Over a third of national critical infrastructure organisations in the UK (39%) have not completed basic cyber security standards issued by the UK government, according to data revealed under the Freedom of Information Act by Corero Network Security, a provider of real-time DDoS defence solutions.
The fact that so many infrastructure organisations have not completed the ’10 Steps to Cyber Security’ programme indicates a lack of cyber resilience within organisations which are critical to the functioning of UK society.
It also suggested that some of these organisations could be liable for fines of up to £17 million, or 4% of global turnover, under the UK government’s proposals to implement the EU’s Network and Information Systems (NIS) directive, from May 2018.
The Freedom of Information requests were sent by Corero, in March 2017, to 338 critical infrastructure organisations in the UK, including fire and rescue services, police forces, ambulance trusts, NHS trusts, energy suppliers and transport organisations.
In total, 163 responses were received, with 63 organisations (39%) admitting to not having completed the ’10 Steps’ programme. Among responses from NHS Trusts, 42% admitted not having completed the programme.
Sean Newman, Director of Product Management at Corero, comments: “Cyber attacks against national infrastructure have the potential to inflict significant, real-life disruption and prevent access to critical services that are vital to the functioning of our economy and society. These findings suggest that many such organisations are not as cyber resilient as they should be, in the face of growing and sophisticated cyber threats.”
Critical infrastructure operators ignoring DDoS threats
Modern Distributed Denial of Service (DDoS) attacks represent a serious security and availability challenge for operators of essential services. This is why DDoS protection is highlighted within the government consultation on NIS as a mechanism that critical infrastructure should consider when protecting their services and availability from disruption caused by cyber attacks.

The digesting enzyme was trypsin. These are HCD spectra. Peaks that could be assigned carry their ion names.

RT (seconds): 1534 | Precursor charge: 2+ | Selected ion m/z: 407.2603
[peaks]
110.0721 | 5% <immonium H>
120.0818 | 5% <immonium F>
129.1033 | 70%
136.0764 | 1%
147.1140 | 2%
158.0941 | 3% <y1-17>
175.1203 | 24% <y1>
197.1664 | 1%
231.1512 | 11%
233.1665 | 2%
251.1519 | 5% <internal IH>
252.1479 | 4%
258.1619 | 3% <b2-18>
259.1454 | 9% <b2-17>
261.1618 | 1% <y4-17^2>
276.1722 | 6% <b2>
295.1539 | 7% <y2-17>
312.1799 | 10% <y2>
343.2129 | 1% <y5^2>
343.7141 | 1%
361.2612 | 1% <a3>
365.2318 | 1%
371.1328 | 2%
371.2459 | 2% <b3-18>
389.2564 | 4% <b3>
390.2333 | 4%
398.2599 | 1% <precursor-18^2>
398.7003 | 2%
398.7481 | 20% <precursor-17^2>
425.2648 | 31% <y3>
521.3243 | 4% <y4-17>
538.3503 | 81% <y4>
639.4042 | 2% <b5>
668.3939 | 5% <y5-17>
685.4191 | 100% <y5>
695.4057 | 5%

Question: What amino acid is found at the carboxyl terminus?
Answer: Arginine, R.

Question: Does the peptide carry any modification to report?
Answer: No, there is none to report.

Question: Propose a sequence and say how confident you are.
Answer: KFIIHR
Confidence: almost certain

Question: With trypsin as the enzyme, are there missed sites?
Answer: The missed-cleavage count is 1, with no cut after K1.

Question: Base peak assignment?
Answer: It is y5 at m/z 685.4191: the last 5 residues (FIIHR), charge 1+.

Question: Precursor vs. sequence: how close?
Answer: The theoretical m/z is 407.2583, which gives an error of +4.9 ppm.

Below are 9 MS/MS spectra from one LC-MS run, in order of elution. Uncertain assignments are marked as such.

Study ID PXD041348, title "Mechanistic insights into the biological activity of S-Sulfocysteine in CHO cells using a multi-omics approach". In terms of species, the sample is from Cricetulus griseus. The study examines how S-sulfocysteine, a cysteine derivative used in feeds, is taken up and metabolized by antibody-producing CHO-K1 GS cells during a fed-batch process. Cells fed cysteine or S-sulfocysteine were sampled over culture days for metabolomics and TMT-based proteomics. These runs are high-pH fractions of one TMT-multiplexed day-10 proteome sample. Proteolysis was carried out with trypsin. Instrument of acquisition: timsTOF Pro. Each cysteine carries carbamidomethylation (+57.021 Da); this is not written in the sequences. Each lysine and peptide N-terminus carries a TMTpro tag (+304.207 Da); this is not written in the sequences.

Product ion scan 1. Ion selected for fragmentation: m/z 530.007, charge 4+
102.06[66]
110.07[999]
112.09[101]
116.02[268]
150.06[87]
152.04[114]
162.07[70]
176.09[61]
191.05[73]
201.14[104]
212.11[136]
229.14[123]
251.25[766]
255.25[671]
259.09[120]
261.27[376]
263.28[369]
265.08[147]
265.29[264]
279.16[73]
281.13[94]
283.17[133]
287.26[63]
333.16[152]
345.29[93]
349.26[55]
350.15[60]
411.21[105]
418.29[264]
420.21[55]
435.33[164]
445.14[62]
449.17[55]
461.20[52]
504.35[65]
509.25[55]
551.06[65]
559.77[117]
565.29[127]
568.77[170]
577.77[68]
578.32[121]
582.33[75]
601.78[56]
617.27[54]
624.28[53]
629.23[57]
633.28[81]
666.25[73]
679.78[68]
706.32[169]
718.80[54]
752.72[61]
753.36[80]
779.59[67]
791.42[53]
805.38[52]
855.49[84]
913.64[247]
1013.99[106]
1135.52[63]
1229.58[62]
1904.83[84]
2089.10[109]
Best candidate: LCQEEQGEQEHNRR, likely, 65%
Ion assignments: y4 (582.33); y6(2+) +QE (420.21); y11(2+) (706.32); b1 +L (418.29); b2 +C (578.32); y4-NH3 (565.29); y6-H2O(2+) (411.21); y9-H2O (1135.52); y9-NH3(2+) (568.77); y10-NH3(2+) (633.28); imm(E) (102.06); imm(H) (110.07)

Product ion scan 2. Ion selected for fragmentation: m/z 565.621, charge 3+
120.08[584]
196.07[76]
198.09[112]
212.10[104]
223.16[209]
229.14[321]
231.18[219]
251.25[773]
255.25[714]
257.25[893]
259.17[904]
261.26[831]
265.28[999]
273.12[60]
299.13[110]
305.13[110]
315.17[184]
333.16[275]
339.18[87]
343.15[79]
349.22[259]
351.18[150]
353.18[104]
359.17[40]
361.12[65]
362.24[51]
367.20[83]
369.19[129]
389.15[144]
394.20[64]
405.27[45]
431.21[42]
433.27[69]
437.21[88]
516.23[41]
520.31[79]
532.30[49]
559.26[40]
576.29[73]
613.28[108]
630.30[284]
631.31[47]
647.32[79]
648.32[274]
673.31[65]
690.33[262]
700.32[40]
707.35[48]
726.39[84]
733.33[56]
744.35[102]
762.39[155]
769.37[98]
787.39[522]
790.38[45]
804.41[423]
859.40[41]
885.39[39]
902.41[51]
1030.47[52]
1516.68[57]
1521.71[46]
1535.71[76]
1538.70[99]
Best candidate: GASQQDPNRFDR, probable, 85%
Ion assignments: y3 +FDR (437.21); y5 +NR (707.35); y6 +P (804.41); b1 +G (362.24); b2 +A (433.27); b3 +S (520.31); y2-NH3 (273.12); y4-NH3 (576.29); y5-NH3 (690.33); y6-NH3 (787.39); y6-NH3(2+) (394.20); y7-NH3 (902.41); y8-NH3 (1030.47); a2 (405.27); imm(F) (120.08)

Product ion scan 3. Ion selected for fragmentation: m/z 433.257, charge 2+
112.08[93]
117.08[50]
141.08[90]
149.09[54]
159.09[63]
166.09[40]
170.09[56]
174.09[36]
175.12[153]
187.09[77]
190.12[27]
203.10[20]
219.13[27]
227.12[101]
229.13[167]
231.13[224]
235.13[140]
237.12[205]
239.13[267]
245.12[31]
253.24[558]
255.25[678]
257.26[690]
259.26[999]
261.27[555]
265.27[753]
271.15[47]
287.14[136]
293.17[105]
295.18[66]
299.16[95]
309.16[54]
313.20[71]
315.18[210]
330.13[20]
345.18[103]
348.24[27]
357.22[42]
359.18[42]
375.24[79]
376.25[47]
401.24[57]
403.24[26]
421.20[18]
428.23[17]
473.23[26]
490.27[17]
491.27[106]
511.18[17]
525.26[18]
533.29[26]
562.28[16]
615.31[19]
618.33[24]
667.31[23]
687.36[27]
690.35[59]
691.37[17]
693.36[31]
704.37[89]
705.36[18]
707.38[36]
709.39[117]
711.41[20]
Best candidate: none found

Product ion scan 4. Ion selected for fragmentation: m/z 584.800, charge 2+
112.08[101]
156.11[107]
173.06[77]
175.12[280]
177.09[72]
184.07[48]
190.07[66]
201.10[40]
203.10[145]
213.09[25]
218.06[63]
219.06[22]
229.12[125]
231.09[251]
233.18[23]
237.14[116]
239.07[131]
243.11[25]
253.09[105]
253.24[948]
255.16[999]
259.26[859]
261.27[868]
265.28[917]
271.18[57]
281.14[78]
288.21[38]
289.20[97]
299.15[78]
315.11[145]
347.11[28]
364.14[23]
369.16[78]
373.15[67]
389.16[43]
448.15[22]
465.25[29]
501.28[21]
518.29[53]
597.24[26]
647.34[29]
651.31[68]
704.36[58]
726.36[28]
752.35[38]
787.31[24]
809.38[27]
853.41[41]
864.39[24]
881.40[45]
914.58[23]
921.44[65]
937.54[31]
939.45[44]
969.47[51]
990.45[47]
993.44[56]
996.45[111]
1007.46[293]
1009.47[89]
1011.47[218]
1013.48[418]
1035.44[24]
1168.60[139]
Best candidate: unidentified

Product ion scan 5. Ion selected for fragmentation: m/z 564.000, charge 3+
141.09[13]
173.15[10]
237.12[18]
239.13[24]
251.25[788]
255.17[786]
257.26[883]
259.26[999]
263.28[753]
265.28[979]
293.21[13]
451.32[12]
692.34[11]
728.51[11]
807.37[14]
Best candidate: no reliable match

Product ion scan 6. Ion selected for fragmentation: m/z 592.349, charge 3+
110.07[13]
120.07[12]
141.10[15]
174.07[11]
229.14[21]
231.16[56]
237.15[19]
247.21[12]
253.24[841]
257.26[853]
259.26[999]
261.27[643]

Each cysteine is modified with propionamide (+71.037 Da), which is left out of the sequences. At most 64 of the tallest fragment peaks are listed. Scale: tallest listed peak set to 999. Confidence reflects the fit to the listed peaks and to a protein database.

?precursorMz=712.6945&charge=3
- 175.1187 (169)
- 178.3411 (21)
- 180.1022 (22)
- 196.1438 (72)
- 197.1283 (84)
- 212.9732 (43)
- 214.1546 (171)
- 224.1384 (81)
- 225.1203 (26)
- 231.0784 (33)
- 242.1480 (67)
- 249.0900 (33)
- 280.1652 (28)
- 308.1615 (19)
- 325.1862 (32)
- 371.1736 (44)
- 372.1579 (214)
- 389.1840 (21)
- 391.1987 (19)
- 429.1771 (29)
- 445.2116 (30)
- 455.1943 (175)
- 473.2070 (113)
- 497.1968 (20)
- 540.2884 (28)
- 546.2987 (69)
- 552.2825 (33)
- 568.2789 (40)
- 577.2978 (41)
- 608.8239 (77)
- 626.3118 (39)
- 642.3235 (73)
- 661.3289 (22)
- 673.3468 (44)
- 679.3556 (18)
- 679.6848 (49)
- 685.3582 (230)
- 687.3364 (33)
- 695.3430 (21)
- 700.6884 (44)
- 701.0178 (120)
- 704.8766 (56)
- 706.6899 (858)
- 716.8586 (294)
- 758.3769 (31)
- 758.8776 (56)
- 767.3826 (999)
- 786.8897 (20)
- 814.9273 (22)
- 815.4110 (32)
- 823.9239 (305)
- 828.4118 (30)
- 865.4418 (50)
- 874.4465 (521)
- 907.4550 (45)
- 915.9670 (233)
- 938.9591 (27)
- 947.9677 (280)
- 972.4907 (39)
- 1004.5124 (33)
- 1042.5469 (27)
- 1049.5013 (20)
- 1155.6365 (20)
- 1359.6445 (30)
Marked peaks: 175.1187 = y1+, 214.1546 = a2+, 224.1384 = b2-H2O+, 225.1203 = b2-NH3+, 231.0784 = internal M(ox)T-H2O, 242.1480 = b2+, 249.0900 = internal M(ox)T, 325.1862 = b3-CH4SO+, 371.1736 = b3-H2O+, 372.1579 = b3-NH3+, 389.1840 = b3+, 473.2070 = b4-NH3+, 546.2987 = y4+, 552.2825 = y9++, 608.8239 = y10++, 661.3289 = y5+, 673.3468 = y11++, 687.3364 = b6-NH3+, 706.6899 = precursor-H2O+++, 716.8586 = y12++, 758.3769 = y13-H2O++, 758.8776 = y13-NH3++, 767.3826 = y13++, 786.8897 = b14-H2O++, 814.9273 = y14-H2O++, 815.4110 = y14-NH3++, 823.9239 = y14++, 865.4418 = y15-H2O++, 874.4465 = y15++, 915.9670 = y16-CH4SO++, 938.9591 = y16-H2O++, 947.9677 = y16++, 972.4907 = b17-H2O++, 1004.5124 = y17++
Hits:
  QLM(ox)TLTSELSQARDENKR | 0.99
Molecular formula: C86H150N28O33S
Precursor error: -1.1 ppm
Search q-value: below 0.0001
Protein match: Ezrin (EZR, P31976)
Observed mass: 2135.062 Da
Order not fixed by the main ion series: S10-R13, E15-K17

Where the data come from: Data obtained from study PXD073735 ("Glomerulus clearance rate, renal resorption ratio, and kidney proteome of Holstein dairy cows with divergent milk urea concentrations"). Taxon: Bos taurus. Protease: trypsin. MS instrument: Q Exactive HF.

But while most people equate DDoS with high-volume attacks, like that against DNS provider Dyn in 2016 that took down large parts of America’s internet, the vast majority of today’s attacks are actually short and low volume in nature.
In fact, 90% of DDoS attack attempts stopped by Corero during Q1 2017 were less than 30 minutes in duration, and 98% were less than 10Gbps in volume.
Due to their small size, these stealth DDoS attacks often go unnoticed by security staff, but they are frequently used by attackers in their efforts to target, map and infiltrate a network.
Worryingly, the Freedom of Information data revealed that most UK critical infrastructure organisations (51%) are potentially vulnerable to these attacks, because they do not detect or mitigate short-duration surgical DDoS attacks on their networks.
As a result, just 5% of these infrastructure operators admitted to experiencing DDoS attacks on their networks in the past year (to March 2017).
However, if 90% of the DDoS attacks on their networks are also shorter than 30 minutes, as experienced by Corero customers, the real figure could be considerably higher.
Newman, continues: “In the face of a DDoS attack, time is of the essence. Delays of minutes, tens-of-minutes, or more, before a DDoS attack is mitigated is not sufficient to ensure service availability, and could significantly impact the essential services provided by critical infrastructure organisations.”
“By not detecting and investigating these short, surgical, DDoS attacks on their networks, infrastructure organisations could also be leaving their doors wide-open for malware or ransomware attacks, data theft or more serious cyber attacks. To keep up with the growing sophistication and organisation of well-equipped and well-funded threat actors, it’s essential that organisations maintain comprehensive visibility across their networks, to instantly and automatically detect and block any potential DDoS incursions, as they arise.”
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